Marc Andreessen saw that software was consuming the world a little over a decade ago. We can clearly update his quote: “Software ate the world.” The software has taken over our businesses and how we create value for our consumers.
Consider this: We are a software factory, and we are assisting you in becoming a software factory. You can create the future you want with these powers. With hybrid cloud flexibility, you may pick where to execute your apps based on your business needs (grounded in Linux and open source). Using a shared platform like OpenShift, find repeatability in software production workflows to prevent hand-crafted errors. You may use Ansible to automate distributed system complexity and technologies like ACS to de-risk security in software supply chains from development to production.
Your business is software, and no one could be in the software industry without developers. A high-velocity development team is distinguished by its ability to move quickly from experiment to production. When dealing with the edge, this talent becomes even more vital.
Some of our data-overload difficulties are comparable to those we’ve faced in software development, but we’re now working in a new, more sophisticated environment. In other words, whereas software ate the world, AI is now devouring software.
This is happening due to the fact that so much software is now connecting with the outside world. Businesses seek data insights in the same way that they do with software. Businesses want to be more data-driven and are embracing data and AI to get there – as indicated earlier, this is how we can allow our people to make smarter decisions. We can not only make better use of data to make better decisions, but we can also provide better customer experiences by embedding intelligence in the goods and services our consumers use.
What do you think? Red Hat had similar issues, and as we sought to meet our own requirements – or scratch our itch – we realized we weren’t alone. True to our roots, we made our work public by launching a community initiative. And it was there that we could share our knowledge of data science and machine learning with clients and partners. Open Data Hub is a plan for creating an AI-as-a-service platform.
It serves as the cornerstone for the Red Hat OpenShift Data Science platform, which we debuted last year. And, as we’ve seen, AI isn’t a one-and-done project. You’ve got your software development process in place. Do you have a plan for AI development?
Consider this: your source code is data, and your deployed apps are deployed machine learning models. The discipline of transitioning from source code via testing to large-scale software production is widely established. But, with AI, are you following the same process from development through deployment? And it must happen on a large scale.
If you think that the average organization has a few thousand apps, it also has thousands of machine learning models. As judgments become more reliant on AI/ML – I don’t know about you, but I want to have confidence in the model making those decisions before taking action.
Part of creating trust entails:
- Collaboration – helping in the creation of the model
- Transparency – understanding how the model was created
- Auditability – determining what changes were made to models and their effects on the outcomes
The security provided by data centers and IT assets being safely behind the four walls of headquarters is long gone for CIOs. The cloud, lightning-fast computers, wireless network advances, and the development of far-flung yet critical remote activities have all contributed to this. However, the technological liberties we have today are not without their drawbacks. We believe edge computing will be transformational in this area.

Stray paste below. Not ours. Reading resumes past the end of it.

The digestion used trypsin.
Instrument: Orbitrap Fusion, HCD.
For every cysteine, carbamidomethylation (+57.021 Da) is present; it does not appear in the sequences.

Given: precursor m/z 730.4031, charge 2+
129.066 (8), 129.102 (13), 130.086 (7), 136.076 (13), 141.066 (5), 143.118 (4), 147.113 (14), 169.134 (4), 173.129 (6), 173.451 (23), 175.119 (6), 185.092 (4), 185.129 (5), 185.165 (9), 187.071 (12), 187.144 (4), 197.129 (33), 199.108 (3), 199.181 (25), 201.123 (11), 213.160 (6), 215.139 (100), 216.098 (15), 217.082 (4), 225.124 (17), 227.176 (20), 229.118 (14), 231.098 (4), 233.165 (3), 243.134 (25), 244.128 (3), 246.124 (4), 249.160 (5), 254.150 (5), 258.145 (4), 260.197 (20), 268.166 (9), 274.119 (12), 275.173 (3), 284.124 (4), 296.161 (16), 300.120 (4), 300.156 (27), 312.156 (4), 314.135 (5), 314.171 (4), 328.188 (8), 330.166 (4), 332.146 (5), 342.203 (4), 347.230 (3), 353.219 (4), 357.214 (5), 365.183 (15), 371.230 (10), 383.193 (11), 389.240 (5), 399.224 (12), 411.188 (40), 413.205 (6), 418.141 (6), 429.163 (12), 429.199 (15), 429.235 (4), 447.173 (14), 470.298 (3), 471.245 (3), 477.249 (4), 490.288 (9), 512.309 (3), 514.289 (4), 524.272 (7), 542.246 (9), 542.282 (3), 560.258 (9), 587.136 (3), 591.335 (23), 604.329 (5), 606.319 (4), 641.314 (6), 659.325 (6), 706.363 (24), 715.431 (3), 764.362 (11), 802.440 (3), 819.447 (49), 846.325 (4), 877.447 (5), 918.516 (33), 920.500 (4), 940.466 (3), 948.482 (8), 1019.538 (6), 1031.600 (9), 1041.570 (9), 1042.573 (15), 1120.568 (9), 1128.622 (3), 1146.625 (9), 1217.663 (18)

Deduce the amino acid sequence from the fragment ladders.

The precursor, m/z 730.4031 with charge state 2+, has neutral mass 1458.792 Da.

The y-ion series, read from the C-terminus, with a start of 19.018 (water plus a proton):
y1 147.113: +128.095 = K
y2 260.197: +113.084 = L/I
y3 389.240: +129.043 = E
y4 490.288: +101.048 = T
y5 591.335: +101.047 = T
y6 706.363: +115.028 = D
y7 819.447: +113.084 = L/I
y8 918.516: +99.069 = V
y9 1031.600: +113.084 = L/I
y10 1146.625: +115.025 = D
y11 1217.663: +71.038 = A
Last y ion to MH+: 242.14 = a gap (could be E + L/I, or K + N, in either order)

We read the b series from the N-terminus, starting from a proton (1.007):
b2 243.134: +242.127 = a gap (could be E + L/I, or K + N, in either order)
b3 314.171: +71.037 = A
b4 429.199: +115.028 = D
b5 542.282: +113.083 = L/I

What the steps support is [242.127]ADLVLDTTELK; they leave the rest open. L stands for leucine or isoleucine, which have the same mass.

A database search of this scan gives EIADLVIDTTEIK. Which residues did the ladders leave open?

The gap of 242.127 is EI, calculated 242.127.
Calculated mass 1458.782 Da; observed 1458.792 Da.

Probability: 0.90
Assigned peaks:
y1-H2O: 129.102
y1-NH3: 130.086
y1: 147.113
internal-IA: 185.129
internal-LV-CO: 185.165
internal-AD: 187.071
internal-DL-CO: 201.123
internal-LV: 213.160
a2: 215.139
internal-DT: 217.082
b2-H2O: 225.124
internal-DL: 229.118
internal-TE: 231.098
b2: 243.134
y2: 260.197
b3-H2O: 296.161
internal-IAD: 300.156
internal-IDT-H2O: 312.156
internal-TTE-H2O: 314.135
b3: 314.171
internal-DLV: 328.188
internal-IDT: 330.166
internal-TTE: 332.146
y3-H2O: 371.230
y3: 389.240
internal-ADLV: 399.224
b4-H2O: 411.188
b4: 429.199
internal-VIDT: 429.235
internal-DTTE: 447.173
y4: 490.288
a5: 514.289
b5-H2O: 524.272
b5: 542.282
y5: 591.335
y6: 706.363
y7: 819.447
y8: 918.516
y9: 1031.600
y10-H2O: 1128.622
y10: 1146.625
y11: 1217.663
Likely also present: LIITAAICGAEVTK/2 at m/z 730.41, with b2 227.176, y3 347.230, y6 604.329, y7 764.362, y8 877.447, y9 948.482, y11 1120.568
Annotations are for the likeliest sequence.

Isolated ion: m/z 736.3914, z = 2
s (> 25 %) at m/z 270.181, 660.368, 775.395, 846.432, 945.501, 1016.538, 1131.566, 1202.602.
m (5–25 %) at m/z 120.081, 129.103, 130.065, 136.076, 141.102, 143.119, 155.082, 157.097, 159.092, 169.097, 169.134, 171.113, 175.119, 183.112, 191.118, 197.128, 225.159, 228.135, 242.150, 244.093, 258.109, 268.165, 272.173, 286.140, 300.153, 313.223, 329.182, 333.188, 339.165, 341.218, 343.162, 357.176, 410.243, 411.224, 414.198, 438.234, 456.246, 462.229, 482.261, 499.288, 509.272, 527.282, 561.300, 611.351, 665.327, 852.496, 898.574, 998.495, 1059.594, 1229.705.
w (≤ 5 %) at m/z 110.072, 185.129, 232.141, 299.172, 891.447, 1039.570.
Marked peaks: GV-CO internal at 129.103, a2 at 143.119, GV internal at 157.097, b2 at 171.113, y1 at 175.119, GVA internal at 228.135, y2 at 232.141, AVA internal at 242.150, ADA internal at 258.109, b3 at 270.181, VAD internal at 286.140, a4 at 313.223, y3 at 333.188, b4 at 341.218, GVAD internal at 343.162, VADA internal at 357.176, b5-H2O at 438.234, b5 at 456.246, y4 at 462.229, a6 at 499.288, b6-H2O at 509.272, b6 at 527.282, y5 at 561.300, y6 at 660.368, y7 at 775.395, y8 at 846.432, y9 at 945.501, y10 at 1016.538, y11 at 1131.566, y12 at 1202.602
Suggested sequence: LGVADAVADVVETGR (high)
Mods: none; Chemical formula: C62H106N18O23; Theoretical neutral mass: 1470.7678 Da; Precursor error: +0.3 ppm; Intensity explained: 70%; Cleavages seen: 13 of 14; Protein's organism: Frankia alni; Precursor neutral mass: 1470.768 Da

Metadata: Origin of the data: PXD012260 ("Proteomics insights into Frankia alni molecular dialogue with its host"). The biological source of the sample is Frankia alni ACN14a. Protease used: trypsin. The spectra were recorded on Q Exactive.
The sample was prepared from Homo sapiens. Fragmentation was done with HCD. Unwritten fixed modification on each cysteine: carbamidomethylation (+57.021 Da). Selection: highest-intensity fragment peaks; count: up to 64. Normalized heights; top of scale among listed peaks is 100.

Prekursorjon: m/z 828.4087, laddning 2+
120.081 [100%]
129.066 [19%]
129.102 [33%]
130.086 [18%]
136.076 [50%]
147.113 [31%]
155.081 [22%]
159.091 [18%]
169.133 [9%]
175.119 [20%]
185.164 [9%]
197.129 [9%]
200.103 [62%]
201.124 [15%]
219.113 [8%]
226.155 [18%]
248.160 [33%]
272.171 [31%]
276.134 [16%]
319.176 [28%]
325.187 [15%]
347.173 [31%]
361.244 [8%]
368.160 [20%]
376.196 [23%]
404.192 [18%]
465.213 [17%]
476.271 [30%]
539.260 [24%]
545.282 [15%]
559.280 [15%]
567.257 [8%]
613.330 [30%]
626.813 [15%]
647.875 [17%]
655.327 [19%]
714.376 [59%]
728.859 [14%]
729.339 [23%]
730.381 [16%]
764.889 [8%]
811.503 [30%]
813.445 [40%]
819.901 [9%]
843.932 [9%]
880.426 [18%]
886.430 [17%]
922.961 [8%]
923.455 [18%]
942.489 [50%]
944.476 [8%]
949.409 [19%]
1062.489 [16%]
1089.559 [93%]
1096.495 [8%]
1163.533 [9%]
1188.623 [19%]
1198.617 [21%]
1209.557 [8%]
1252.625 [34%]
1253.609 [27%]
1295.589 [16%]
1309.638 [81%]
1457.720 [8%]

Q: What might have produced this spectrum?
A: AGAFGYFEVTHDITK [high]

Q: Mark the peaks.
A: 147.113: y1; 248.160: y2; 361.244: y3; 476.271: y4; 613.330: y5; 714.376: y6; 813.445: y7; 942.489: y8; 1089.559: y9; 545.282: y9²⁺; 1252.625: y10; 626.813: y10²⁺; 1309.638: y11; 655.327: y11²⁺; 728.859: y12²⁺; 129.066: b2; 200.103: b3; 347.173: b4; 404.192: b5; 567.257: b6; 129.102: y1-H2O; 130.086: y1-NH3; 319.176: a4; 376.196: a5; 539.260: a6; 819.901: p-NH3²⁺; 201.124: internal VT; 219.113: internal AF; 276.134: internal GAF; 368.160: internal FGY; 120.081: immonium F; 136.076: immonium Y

Edge computing refers to the capacity to derive insights from data and act on them locally, where they are needed. Intelligent devices are pushing the limits of where computing may take place — on the ground, in space, and everywhere else there is a value to a company or, perhaps, humanity itself.
Edge computing may now take place at or near the actual location of either the user or the data source — whether that’s a speeding SUV on the highway, sensors monitoring a natural-gas pipeline in the middle of nowhere, or onboard a satellite circulating the planet.
That is the future of hybrid technology.
Your workloads may span the usual IT footprints of data centers, clouds, and the edge with Red Hat. We bring open source community innovation to you, giving you the freedom to select where and how you create and distribute your apps and machine learning models securely.
Let us discuss security. There’s a lot of danger out there: the Apache log4j flaws showed that businesses need to be cautious of what open source they’ve installed and how actively they’re monitoring it.
In practically all audited codebases, open-source is present. Now that I think about it, “open-source software ate the globe.” But your ubiquity makes you a target: software supply chain assaults aiming at exploiting vulnerabilities in upstream, open-source ecosystems increased by 650% year over year in 2021.
Without a doubt, this is a major concern for software firms like Red Hat. And, of course, for you: as you continue to use software to grow your business and differentiate yourself. It’s at the top of government agendas all across the world, especially with ransomware and protest-ware on the increase. Throughout the development lifecycle, we must guarantee that the integrity of software upgrades is secured and confirmed.
To put it another way, the key to adopting open source in the workplace is to be aware of what you’re using, where it’s being used, and how it’s being utilized. Obviously, Red Hat is concerned about the origin and security of the open-source code used in our products. We’re also creating and supplying tools for independent work.